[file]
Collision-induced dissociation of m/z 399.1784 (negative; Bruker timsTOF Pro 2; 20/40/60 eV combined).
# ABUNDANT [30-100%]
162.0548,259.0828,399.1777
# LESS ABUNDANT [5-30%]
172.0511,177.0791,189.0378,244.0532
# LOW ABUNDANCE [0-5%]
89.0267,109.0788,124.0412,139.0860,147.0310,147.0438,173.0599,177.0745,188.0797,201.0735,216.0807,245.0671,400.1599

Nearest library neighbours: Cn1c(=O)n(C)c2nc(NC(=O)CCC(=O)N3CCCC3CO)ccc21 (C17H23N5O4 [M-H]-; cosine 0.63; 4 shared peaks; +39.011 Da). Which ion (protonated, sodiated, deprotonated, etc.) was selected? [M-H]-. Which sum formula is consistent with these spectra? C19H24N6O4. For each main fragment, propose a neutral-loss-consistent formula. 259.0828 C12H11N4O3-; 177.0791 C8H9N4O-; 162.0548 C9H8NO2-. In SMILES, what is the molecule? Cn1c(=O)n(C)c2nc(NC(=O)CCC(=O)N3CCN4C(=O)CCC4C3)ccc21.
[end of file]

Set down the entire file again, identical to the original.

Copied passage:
Collision-induced dissociation of m/z 399.1784 (negative; Bruker timsTOF Pro 2; 20/40/60 eV combined).
# ABUNDANT [30-100%]
162.0548,259.0828,399.1777
# LESS ABUNDANT [5-30%]
172.0511,177.0791,189.0378,244.0532
# LOW ABUNDANCE [0-5%]
89.0267,109.0788,124.0412,139.0860,147.0310,147.0438,173.0599,177.0745,188.0797,201.0735,216.0807,245.0671,400.1599

Nearest library neighbours: Cn1c(=O)n(C)c2nc(NC(=O)CCC(=O)N3CCCC3CO)ccc21 (C17H23N5O4 [M-H]-; cosine 0.63; 4 shared peaks; +39.011 Da). Which ion (protonated, sodiated, deprotonated, etc.) was selected? [M-H]-. Which sum formula is consistent with these spectra? C19H24N6O4. For each main fragment, propose a neutral-loss-consistent formula. 259.0828 C12H11N4O3-; 177.0791 C8H9N4O-; 162.0548 C9H8NO2-. In SMILES, what is the molecule? Cn1c(=O)n(C)c2nc(NC(=O)CCC(=O)N3CCN4C(=O)CCC4C3)ccc21.